By Denver Business Journal

Evergreen Energy Inc. shareholders have approved a reverse stock split aimed at driving up the Denver clean-tech company's per-share price and keeping its stock-exchange listing.

At the company's annual shareholder meeting Tuesday in Denver, investors authorized the Evergreen board to institute a reverse stock split of outstanding shares at a ratio of between one share for 12 and one share for 17.

As of June 2, Evergreen had 201,454,342 shares of common stock outstanding. After the reverse split, to take place within 60 days, that total will be between 11,850,255 and 16,787,862, the company said.

Evergreen (NYSE Arca: EEE) was warned last October that it faced possible delisting by the exchange because its share price had fallen below $1 for the previous 30 business days.

Evergreen last traded at over $1 a share in September 2009. Since then the stock has fallen to a July 7 close of 7 cents. The stock shot up 53 percent, to 12 cents, on Tuesday, the day of the shareholder vote.

In a proxy statement, the Evergreen board proposed the reverse stock split "to help ensure the continued listing of our securities."

The statement also noted that the 2007 sale of $95 million in notes require the company to repurchase the notes if its stock is delisted.

Despite the reverse stock split, which will greatly reduce the number of outstanding shares, Evergreen still will be authorized to issue up to 280 million shares of stock.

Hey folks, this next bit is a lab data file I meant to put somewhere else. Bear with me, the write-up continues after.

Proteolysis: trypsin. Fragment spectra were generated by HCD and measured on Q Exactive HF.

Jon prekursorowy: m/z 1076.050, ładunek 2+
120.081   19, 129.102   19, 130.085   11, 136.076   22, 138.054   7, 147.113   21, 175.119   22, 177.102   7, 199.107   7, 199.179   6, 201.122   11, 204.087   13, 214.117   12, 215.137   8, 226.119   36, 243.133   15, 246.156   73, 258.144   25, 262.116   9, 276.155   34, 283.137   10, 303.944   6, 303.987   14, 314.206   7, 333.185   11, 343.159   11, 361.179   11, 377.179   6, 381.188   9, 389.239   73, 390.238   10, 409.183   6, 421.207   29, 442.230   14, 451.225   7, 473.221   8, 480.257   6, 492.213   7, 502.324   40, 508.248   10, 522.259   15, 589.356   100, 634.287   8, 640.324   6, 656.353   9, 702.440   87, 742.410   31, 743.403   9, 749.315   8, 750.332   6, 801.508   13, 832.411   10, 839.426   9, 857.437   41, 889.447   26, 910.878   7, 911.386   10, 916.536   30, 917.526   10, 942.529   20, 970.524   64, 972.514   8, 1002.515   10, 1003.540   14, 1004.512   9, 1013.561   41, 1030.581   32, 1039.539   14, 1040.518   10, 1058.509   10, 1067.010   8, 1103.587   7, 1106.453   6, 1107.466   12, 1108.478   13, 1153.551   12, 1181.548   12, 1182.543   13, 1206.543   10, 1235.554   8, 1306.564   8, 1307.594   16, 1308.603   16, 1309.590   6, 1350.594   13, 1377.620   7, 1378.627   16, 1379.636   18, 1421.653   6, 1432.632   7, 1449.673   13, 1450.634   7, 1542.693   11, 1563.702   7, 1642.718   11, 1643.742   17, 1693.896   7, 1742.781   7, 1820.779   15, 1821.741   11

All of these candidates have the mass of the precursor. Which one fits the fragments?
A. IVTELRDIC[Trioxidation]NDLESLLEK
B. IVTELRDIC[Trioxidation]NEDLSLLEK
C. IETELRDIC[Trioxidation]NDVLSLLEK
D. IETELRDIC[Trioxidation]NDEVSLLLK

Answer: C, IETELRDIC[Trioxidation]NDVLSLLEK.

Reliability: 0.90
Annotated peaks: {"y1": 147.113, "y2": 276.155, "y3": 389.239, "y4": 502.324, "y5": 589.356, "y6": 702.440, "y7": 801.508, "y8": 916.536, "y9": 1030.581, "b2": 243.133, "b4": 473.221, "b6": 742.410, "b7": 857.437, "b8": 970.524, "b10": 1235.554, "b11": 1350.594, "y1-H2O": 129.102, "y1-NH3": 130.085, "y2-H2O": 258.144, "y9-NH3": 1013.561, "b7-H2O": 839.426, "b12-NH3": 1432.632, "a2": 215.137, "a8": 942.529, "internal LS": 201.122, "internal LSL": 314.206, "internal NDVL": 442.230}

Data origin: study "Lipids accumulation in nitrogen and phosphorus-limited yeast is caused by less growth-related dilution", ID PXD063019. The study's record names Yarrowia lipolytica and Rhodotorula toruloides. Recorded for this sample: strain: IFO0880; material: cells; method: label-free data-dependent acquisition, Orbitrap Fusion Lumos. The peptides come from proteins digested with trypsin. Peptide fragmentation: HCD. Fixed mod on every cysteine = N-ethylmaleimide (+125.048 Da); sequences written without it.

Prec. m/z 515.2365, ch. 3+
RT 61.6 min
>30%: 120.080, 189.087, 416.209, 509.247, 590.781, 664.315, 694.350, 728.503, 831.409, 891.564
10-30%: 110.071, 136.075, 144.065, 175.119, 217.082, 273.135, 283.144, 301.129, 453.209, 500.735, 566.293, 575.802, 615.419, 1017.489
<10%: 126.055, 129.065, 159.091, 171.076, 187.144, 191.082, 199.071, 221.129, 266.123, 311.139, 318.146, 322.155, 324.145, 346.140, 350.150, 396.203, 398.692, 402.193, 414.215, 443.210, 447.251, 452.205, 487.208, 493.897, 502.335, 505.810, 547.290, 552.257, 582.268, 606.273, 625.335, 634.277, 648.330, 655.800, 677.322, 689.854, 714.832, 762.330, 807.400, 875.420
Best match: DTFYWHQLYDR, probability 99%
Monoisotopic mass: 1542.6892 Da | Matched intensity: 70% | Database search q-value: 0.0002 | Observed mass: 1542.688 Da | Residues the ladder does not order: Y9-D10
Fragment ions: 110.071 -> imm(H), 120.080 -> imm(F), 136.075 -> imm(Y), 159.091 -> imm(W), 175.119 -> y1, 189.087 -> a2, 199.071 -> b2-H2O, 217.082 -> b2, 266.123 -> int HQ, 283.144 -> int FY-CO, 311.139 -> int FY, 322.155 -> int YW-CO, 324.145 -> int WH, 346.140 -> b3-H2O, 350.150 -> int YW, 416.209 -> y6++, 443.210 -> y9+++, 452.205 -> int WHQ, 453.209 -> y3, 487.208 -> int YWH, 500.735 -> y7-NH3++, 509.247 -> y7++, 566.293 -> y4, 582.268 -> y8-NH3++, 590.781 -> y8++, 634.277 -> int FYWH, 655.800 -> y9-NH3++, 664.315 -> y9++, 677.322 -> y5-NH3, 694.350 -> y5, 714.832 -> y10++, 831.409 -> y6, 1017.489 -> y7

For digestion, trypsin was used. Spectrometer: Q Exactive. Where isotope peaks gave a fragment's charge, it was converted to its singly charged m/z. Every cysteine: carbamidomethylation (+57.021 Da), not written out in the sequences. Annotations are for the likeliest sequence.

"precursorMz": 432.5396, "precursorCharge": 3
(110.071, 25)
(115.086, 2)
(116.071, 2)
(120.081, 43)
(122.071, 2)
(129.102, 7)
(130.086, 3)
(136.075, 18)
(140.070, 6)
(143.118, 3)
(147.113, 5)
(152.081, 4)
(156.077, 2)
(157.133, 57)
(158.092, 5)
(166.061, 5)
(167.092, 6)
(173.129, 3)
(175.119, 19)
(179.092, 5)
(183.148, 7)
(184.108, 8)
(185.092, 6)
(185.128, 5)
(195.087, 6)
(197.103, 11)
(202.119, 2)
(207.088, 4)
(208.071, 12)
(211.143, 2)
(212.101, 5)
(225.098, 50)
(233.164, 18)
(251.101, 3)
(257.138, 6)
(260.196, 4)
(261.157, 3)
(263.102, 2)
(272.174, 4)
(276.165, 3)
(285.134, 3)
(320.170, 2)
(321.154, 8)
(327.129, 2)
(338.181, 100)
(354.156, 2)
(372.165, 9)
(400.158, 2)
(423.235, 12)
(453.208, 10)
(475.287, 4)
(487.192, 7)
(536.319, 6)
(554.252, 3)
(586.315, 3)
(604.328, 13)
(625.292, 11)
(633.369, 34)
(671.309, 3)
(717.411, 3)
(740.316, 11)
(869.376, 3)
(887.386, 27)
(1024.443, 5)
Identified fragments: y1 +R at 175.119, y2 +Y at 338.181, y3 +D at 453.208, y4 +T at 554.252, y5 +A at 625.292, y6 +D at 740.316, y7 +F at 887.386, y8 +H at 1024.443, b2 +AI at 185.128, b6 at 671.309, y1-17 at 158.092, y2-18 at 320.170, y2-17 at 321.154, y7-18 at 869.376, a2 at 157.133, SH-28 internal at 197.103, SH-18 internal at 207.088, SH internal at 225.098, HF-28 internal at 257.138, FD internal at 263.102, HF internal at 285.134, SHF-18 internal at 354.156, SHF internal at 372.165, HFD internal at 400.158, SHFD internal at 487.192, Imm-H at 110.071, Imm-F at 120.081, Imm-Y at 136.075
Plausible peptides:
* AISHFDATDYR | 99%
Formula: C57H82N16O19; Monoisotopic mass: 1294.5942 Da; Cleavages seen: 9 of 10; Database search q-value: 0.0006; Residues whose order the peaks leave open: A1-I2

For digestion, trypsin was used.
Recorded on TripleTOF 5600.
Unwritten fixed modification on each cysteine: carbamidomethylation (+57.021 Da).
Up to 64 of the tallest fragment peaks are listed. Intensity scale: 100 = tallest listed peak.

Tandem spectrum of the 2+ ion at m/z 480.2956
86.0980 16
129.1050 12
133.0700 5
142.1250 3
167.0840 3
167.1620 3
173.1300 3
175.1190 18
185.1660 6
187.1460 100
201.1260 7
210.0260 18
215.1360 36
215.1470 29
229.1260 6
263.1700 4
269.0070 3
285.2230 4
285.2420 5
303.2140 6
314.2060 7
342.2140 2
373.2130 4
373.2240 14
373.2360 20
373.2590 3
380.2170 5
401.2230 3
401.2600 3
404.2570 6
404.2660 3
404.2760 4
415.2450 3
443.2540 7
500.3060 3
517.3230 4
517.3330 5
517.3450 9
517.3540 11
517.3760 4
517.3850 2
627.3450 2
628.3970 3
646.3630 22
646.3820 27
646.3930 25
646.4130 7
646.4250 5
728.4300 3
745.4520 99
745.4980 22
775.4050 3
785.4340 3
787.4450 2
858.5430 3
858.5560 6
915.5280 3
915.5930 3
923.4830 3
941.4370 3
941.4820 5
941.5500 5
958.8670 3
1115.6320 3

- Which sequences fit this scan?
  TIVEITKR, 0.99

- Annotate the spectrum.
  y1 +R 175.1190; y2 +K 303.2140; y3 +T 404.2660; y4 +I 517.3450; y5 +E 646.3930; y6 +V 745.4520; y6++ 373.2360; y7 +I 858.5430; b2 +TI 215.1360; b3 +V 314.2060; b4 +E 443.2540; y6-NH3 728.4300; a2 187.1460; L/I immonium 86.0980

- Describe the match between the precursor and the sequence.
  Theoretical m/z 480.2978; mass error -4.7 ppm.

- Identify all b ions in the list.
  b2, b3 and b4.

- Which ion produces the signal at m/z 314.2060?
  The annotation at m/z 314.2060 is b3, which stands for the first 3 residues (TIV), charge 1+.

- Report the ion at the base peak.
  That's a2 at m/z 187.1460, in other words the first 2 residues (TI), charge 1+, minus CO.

The reverse stock split "is not part of a broader plan to take the company private," the proxy statement says.

Evergreen shareholders also elected several board members Tuesday, including CEO Thomas Stoner Jr. as well as Guido Bartels, William Gibson, Manuel Johnson, Robert Kaplan, Richard Perl and Chester Winter.

Over the last few years, Evergreen has been struggling to convert itself from a coal-mining business to green technology. It has shaken up its management and sold off mining assets, while developing products such as GreenCert, its software system that helps agriculture businesses and utilities to monitor their carbon dioxide emissions, and K-Fuel, a technology to reduce pollutants from low-grade coal.

"We have achieved some significant accomplishments, but we still have many hurdles to overcome," Stoner, who joined the company in June 2009, said in remarks to shareholders.

Copyright 2010 American City Business Journals

Copyright 2010